Usuario :    Artículo WSJ: HOLDOUTS - 12 enero 2016 . . .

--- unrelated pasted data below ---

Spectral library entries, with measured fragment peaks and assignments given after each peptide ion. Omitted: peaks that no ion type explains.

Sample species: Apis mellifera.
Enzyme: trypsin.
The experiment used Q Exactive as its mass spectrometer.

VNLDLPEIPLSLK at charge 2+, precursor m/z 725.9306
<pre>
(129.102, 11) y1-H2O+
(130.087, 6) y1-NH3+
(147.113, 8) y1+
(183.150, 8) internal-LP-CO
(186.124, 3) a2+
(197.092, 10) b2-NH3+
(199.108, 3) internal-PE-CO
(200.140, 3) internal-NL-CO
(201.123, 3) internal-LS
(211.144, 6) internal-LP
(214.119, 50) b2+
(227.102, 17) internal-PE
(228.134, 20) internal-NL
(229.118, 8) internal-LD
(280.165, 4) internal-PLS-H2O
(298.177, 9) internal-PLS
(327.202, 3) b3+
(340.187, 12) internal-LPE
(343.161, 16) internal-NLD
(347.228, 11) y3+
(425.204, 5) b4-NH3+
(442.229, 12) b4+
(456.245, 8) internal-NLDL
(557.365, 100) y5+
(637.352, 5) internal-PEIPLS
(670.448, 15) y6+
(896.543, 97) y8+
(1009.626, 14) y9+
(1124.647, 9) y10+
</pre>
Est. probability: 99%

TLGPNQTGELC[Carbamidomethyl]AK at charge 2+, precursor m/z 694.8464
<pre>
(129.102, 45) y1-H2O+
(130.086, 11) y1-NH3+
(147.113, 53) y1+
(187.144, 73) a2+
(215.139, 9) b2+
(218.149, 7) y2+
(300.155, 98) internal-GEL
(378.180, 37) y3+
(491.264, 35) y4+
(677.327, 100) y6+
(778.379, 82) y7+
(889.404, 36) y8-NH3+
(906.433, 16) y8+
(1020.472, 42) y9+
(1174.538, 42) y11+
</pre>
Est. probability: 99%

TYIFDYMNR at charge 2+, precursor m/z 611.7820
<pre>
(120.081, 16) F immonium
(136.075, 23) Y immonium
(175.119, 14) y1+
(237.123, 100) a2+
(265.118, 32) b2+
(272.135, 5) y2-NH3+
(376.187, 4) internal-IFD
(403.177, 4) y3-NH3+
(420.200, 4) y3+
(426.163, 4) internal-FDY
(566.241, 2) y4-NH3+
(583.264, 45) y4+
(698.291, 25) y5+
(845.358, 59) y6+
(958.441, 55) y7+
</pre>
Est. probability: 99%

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asthma rescue inhalers otc By RYAN DUBE Jan. 12, 2016 3:42 p.m. ET BUENOS AIRES—Argentine President Mauricio Macri’s government on Wednesday starts negotiations with creditors to end a long, bitter dispute and permit the country to tap financial markets for the first time in years, helping its battered economy recover. “We are ready to bring the matter to a close and negotiate a solution,” Mr. Macri said Tuesday. “I hope we can rapidly leave this issue behind because it limits our ability to grow." Officials will meet in New York with bondholders that had rejected previous debt restructurings following Argentina’s huge 2001 default. The meeting will include Argentina’s finance secretary, Luis Caputo, U.S. hedge funds that successfully sued Argentina for full repayment of the soured securities, and Daniel Pollack, a mediator appointed by U.S. District Judge Thomas Griesa, who has overseen the case. Attorneys for a group of small Argentine creditors who also won court judgments in the U.S., where the bonds were issued, are also expected to participate. Ending the long-running saga is seen as crucial if Mr. Macri is to jumpstart a stagnant economy mired in double-digit inflation driven by the generous spending policies of his predecessor, Cristina Kirchner, and hobbled by a lack of access to capital markets. A settlement would lower borrowing costs for the government and corporations as Mr. Macri looks to overturn 12 years of populist policies. But the negotiations also carry political risk for a fledgling government in a country where many consider the creditors “vultures” out to gut Argentina. “Everybody wants a face-saving solution,” said Claudio Loser, an Argentine economist and former Western Hemisphere director at the International Monetary Fund. He said the government “wants to solve the problem, but politically they don’t want to appear [to be] selling off to the quote-unquote vultures.” The conflict is rooted in the 2001 default of some $100 billion of debt, at the time the largest sovereign default in history. The government convinced investors in 2005 and 2010 to exchange almost 93% of the defaulted bonds for new debt valued at about 33 cents on the dollar. The holders of the remaining 7% of the bonds have held out, hoping for a better deal. They include U.S. hedge funds such as Elliott Management Corp., which is headed by prominent Republican donor Paul Singer, and Aurelius Capital Management LP. Both snatched up debt on the cheap, betting they could get Argentina to pay the full amount. Elliott and Aurelius declined to comment. The holdouts also include thousands of smaller creditors in Argentina and Europe who bought the sovereign bonds at full value before the default. A settlement with all of the holdout creditors could cost Argentina about $10 billion, according to economists. Guillermo Nielsen, a former finance secretary who led the 2005 restructuring, said the Macri administration would likely cushion the blow of the payout by swapping the defaulted securities for new bonds rather than paying in cash. “Argentina can’t pay in cash, it is going to have to pay in bonds,” Mr. Nielsen said. “There will be a negotiation over what type of bonds Argentina is going to use to make the payments.” The talks have raised hopes for holdout creditors such as Carlos Ulla,who has waited almost 15 years for Argentina to pay back the savings that he and his late father lost in the default. “There is a lot of hope since Mauricio Macri’s election because clearly this is a government that is interested in returning to international markets,” said Mr. Ulla, a 57-year-old lawyer from Argentina’s northeastern city of Santa Fe. “I expect to receive 100%.” A deal would likely require approval from lawmakers to overturn legislation that prevents Argentina from providing the holdouts with better terms than previous restructurings. That could be a challenge in a Congress full of Kirchner loyalists. Axel Kicillof, Mrs. Kirchner’s former finance minister and a current congressman, described the holdout creditors as “intransigent” and their demands for full payment “unfair.” “If the government goes and negotiates, that doesn’t seem bad to me,” Mr. Kiciloff said in an interview. “What would be bad is if they go against the interests of Argentina.” Arturo Porzecanski, a professor of international economics at American University who has closely tracked the bond dispute, doubts there will be a quick settlement. He recalled Finance MinisterAlfonso Prat-Gay’s criticism of the restructurings in a 2013 court briefing as “extremely generous” to the bondholders due to an annual dividend linked to the country’s economic performance. Mr. Porzecanski also pointed to the Macri administration’s recent efforts to secure a loan from international banks worth some $5 billion by using its central bank to sidestep the court judgments, sending a bad message to holdout creditors. “That makes me skeptical that one or two trips to New York and they are going to smoke the peace pipe,” he said. “Don’t hold your breath.” Argentina’s Finance Ministry declined to make Mr. Prat-Gay available for an interview. Mr. Prat-Gay has previously said the government would be tough in negotiations. For investors, the prospect of Argentina settling its debt battles will mean a large chunk of new emerging-market debt offerings, saysGorky Urquieta, co-head of the emerging-markets debt team at New York-based Neuberger Berman, which holds Argentine bonds that were exchanged for the defaulted debt. Some Argentine companies have already been shopping themselves to foreign investors in anticipation of a deal with creditors. The firms expect a settlement would lead ratings companies to lift corporate debt in Argentina above its CCC status, making it easier to attract foreign investors. Alberto Bernal, chief emerging-markets and global strategist at Miami-based XP Securities, says many international investors would be happy to finance Argentine companies if a deal is reached. He expects a settlement this year, but says that would require creditors accepting less than the full value for their bonds. That won’t work for Horacio Vazquez, a 59-year-old electrical engineer who lost $73,000 and his job in the 2001 default. Months before, he had invested in sovereign bonds after seeing government advertisements. The years that followed saw him fighting for his savings to be repaid, which attracted scorn from a government that mocked him and other small Argentine holdouts as unpatriotic. “This has gone from being an economic necessity to a fight over principals,” he said at a Buenos Aires café. “After waiting 14 years, if the government doesn’t offer something convincing, we’ll continue without a deal.” —Julie Wernau in New York, and Taos Turner and Alberto Messer in Buenos Aires contributed to this article. Write to RYAN DUBE at